Just what were the aims of V. S. Naipaul when he sat down to write The Enigma of Arrival (Vintage, $15, 354 pp.)? It’s been something of a puzzle since the book’s publication nearly thirty years ago. This long, memoir-like novel is broken into five chapters of deep rumination and minutely observed detail. It’s set nominally in the countryside of England but mainly in the narrator’s psyche. In a middle chapter titled “The Journey,” he addresses the difficulty of becoming a writer. It’s not the craft or the ambition or even the talent, he suggests, looking back on his youthful attempts. Rather, it’s the hard-won ability to synthesize, to incorporate “the worlds and cultures that had made me.” Many years pass before that synthesis comes, and when it does, he describes the moment as “an illumination.” Yet what should seem liberating is not. Naipaul notes ruefully that his early way of writing—“the separation of one world from another”—was actually easier, that achieving the long-awaited moment of synthesis “tired me.” This beautifully crafted chapter by itself may disabuse readers of whatever romantic notions they harbor about the writing life.


In coming to Eudora Welty’s One Writer’s Beginnings (Harvard University Press, $21.95, 104 pp.), I save the best for last. This slim, gracious autobiography from 1983 consists of three sensibly titled sections: “Listening,” “Learning to See,” and “Finding a Voice.” But don’t look for instruction as such. With warmth and humility, Welty explains that writing starts early and perhaps without choice. A voice is heard and must be acknowledged: “In my sensory education I include my physical awareness of the word,” she writes. “A certain word, that is; the connection it has with what it stands for.” A sensibility emerges and must be nurtured: “I learned that every feeling waits upon its gesture, and I had to be prepared to recognize this moment when I saw it. These were things a story writer needed to know.” A self is revealed and must be tended. “On the train I saw [the world] passing through my window. It was when I came to see it was I who was passing that my self-centered childhood was over. But it was not until I began to write [seriously] in my twenties that I found the world out there revealing, because...memory had become attached to seeing, love had added itself to discovery, and because I recognized in my own continuing longing to keep going, the need I carried in myself to know—the apprehension, first, and then the passion, to connect myself to it.” It’s tempting, and would be easy, to go on quoting her. Spend what you will on degrees, workshops, and guides; Welty demonstrates that the best might simply have writing in their blood.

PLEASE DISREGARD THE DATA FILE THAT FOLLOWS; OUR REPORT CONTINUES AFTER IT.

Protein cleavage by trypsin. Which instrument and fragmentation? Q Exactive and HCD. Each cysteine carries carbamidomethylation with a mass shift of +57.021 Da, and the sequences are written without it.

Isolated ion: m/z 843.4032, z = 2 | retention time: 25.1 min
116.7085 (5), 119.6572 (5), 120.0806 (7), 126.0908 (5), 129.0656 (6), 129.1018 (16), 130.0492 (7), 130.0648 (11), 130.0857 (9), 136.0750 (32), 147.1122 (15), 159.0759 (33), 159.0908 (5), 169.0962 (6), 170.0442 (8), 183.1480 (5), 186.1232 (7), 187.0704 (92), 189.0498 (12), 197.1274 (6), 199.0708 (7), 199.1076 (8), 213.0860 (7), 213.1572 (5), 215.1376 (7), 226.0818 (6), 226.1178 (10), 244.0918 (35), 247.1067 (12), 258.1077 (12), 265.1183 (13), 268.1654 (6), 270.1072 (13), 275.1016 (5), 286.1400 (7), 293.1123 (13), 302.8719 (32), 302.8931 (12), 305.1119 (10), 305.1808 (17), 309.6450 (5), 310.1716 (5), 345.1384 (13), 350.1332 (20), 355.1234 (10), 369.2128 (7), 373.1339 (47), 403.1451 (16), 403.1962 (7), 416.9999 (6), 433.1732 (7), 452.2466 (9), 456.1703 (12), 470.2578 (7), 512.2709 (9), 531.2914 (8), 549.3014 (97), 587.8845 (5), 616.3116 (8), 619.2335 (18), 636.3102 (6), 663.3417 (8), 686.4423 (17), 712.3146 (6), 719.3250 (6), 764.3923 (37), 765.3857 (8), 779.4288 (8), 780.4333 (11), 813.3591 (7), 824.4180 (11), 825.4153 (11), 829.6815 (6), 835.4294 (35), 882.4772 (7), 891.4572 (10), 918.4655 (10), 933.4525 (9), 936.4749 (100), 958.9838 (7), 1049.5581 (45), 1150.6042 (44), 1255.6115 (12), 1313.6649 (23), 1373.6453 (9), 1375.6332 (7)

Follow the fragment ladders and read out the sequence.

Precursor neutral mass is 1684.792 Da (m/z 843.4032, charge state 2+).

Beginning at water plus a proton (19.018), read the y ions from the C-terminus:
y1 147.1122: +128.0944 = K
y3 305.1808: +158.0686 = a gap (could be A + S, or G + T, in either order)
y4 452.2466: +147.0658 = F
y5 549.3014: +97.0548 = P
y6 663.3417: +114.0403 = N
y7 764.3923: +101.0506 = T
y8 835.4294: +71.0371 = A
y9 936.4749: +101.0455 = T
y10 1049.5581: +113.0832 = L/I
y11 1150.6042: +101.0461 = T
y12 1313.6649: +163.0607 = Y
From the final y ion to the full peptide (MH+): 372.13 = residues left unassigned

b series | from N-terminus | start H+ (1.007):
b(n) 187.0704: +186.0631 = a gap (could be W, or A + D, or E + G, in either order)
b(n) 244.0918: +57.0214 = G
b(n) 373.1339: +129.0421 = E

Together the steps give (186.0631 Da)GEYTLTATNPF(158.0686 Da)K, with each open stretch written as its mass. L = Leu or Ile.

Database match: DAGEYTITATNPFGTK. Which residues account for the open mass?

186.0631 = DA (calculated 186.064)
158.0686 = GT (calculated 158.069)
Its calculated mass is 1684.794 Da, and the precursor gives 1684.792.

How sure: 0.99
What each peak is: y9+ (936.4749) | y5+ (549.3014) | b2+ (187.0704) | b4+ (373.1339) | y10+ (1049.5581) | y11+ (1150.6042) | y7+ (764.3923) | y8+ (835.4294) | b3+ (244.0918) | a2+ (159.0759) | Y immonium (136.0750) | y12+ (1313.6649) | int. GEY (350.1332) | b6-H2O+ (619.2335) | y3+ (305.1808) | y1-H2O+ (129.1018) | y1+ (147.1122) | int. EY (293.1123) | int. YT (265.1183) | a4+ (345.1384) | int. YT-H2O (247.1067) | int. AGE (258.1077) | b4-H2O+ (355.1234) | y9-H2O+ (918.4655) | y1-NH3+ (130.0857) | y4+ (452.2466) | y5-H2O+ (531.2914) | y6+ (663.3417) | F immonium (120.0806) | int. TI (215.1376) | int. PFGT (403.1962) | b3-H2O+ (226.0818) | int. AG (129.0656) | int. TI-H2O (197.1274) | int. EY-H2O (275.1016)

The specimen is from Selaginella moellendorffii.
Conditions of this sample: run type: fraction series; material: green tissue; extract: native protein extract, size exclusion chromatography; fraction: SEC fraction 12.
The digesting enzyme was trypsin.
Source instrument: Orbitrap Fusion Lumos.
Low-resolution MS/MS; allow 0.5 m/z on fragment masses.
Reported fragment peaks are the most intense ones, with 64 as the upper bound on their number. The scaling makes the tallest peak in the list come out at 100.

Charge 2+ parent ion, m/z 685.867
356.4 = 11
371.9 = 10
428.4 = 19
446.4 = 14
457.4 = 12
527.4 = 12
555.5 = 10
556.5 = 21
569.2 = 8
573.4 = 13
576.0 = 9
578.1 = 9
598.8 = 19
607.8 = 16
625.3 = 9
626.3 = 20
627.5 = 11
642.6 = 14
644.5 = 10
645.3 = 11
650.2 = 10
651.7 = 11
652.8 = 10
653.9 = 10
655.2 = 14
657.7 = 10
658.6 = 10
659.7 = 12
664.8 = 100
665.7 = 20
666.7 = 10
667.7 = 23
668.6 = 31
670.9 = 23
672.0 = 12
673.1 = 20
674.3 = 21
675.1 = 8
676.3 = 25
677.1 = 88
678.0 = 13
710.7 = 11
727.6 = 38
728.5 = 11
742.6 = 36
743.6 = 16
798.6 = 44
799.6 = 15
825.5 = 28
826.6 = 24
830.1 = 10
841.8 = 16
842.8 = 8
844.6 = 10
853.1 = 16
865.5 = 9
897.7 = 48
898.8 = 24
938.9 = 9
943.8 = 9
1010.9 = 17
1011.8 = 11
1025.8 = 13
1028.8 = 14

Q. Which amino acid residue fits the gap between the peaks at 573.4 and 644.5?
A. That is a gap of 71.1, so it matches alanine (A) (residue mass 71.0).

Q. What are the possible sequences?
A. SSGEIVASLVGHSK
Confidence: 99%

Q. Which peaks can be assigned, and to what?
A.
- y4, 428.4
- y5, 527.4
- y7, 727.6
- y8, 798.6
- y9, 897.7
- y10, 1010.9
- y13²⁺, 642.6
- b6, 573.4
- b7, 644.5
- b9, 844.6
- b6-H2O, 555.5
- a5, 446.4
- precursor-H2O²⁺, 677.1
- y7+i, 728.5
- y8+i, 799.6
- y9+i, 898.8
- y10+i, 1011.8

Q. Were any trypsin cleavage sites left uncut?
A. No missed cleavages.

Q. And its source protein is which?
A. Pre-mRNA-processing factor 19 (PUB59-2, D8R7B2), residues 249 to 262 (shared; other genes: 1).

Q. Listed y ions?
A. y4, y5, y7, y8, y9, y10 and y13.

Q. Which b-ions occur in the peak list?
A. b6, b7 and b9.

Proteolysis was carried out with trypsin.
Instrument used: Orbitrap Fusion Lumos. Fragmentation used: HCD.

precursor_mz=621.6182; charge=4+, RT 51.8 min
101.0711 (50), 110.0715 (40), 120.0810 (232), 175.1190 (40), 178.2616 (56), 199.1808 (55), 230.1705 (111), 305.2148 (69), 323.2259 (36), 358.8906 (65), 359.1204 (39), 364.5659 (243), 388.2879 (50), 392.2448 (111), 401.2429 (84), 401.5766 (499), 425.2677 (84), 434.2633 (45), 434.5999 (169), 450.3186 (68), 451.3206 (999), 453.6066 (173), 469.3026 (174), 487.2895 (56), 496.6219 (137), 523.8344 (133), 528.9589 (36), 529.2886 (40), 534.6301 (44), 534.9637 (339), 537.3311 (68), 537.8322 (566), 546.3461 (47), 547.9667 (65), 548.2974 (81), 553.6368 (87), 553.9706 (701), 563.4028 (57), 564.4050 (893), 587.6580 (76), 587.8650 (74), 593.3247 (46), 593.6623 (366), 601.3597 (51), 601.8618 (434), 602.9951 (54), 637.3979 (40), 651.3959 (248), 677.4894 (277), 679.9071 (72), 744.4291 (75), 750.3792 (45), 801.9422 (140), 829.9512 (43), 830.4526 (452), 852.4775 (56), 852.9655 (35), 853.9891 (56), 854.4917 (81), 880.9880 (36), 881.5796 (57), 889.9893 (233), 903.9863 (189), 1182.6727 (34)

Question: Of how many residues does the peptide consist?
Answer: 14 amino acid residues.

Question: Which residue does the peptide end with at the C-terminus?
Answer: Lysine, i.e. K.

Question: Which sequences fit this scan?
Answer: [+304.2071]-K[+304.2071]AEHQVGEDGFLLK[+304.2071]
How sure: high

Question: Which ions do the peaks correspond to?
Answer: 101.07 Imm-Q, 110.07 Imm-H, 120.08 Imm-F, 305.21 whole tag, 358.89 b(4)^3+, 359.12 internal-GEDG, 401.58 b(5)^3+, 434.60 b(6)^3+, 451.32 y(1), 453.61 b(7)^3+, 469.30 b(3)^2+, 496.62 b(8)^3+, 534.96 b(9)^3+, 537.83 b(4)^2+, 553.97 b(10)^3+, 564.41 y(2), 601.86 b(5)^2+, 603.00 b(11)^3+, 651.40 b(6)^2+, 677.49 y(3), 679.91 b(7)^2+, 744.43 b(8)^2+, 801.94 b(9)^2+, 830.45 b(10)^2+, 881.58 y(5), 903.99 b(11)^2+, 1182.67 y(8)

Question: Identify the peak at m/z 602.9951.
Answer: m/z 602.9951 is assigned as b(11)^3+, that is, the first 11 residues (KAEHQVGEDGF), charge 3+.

Dominic Preziosi is Commonweal’s editor. Follow him on Twitter.

Also by this author
This story is included in these collections:

Please email comments to [email protected] and join the conversation on our Facebook page.

Published in the December 2, 2016 issue: View Contents
© 2024 Commonweal Magazine. All rights reserved. Design by Point Five. Site by Deck Fifty.